You can either return to the boat dock and take the return ferry or go further into Cascade Canyon for more stunning scenery. To learn more about the ecology of Jenny Lake, you can stop by the Jenny Lake visitor centre before setting out on the hike. This hike can also be started from the String Lake Trailhead.

Death Canyon and Static Peak Divide

Although it sounds dark, Death Canyon in Grand Teton National Park offers beautiful scenery including mountains, pine-clad canyons and wildflowers. This area is prime habitat for both black bears as well as grizzlies. Make sure you have your bear spray.

For the Death Canyon Trailhead (also known as Whitegrass Trailhead), you will need to drive the shortest distance possible on the rugged dirt road. This will save you a mile of hiking. For the final mile, a high-clearance vehicle would be recommended. However, a two-wheel-drive can be parked at the end on the paved road to allow for hiking.

The trail climbs up to the stunning Phelps Lake Overlook. This is a great place to grab a snack or take some photos. You will then reach the junction of the Death Canyon Trail and Phelps Lake via switchbacks. To reach Phelps Lake, you can either turn left or go straight up to Death Canyon.

You climb steeply up Death Canyon Creek to reach the Alaska Basin trail. Then, continue climbing to Static Peak Divide, which is 10,790-foot. Stop at the top to admire the stunning views of Jackson Hole and the Wind River Range, Rimrock lake, Death Canyon, Buck Mountain, Static Peak, and the Rimrock Lake.

It’s a 16.3-mile hike that is difficult, but the first 1.2 mile to Phelps Lake Overlook can be done easily. This is an ideal turnaround point for younger children.

Taggart Lake-Bradley Lake Loop Editor’s Choice

The popular Taggart Lake-Bradley Lake Loop, which is accessible from May to October, is a flat and easy hike through beautiful mountain scenery. It’s suitable for all ages. You can modify the route and mileage to fit your time constraints.

Three-mile return hike to Taggart Lake is the easiest. The trail winds through mountain meadows with wildflowers and gushing streams. Pine forests are a common backdrop, with the majestic Tetons as a backdrop. You should keep an eye out for chipmunks, marmots and moose.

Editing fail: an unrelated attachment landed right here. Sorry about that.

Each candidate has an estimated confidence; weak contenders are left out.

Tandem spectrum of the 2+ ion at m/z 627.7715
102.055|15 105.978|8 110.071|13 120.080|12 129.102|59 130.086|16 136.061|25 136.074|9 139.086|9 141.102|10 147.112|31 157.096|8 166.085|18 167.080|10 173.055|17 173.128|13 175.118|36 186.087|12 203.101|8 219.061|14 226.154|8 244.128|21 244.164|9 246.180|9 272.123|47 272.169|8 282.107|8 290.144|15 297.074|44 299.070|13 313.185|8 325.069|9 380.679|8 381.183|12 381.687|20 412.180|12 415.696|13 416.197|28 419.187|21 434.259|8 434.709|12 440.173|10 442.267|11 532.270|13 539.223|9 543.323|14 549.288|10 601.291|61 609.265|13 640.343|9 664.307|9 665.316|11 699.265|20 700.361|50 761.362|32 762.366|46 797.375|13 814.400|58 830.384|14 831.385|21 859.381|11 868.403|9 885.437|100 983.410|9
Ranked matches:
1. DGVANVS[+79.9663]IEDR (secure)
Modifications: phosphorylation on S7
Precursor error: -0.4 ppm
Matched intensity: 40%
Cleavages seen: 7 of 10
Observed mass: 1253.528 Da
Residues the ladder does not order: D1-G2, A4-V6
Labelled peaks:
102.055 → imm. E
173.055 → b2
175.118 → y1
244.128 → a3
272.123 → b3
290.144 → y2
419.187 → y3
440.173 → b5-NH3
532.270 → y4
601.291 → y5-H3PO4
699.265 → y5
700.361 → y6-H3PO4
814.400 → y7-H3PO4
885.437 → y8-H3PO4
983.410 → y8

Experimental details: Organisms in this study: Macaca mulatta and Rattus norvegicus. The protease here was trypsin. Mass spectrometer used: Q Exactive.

You will be rewarded with stunning views of Avalanche Canyon, the surrounding peaks and, depending on your angle, the Tetons. You can rest here on the lakeshore and enjoy a picnic or take photos.

You can either return the same way, or go another mile and a quarter to Bradley Lake. Here you will find more stunning views of the Tetons, mirrored in the lake. There are fewer people. The Taggart Lake-Bradley Lake Loop measures 5.9 mi and climbs 800 feet. The parking lot is used by several trails so it can get busy in summer.

Phelps Lake Loop

Phelps Lake Loop

The 7.2-mile Phelps Lake Loop hike is one of Grand Teton National Park’s most popular. It is a family-friendly hike at a low elevation with beautiful lake views, and sprinklings wildflowers. The trailhead is located in the stunning Laurance S. Rockefeller Preserve a 1,106-acre refuge in the national park, which Rockefeller donated in 2001.

This hike is best done earlier in the morning to avoid congestion. You will start at the Laurance S. Rockefeller Preserve Center with its imaginative sensory exhibits. Then you’ll continue through sagebrush meadows, aspen, and pine forests. You may see black bears in this area. Make sure you have bear spray.

The Woodland Trail leads to Phelps Lake. You can stop for a picnic or continue hiking around the perimeter. Or, you can return the same way you came. If you want to continue around the lake, Huckleberry Point offers beautiful views and a rest stop. You can also hike the 1.6-mile easy trail to Phelps Lake Overlook from the Death Canyon Trailhead. This is 700 feet above the lake.

Phelps Lake Loop is an moderate to easy hike that can be enjoyed by all levels of hikers.

Teton Crest Trail

Teton Crest Trail

The most popular multi-day hikes in valley is the difficult 35-mile Teton Crest Trail. It visits many of the most iconic sights in Grand Teton National Park and incorporates some of our shorter day hikes.

This trail is for those who want to camp out for three or four nights at scenic spots and spend four days exploring them. This hike is a one-way trek. You’ll need to park at Leigh Lake Trailhead in String Lake’s parking lot. Then, catch a shuttle to Teton Village or arrange for someone else to pick you up.

You can avoid the 4,139 foot uphill climb by taking the Jackson Hole Aerial Tram. The trail ends at Rendezvous Mountain at 10,450ft. You’ll pass three of the most iconic high-elevation lakes in the park: Marion Lake and Holly Lake. The trail ends at 10,450 feet.

Hurricane Pass offers stunning views of Mount Moran and the Tetons. The stunning Alaska Basin, Death Canyon Shelf, and the picturesque Cascade Canyonitself are all highlights.

This hike can be done from late July through mid September . However, it is important to check the snow conditions before you go, especially Paintbrush Divide. You should have a detailed map, as there are many branches along the trail. You can also start the hike at Phillip’s Pass Trailhead, Teton Pass.

This hike requires advanced preparation, as well as a good level of fitness. Before you set out, make sure to thoroughly research the Jackson Hole hiking maps and guides.

Leigh Lake

Leigh Lake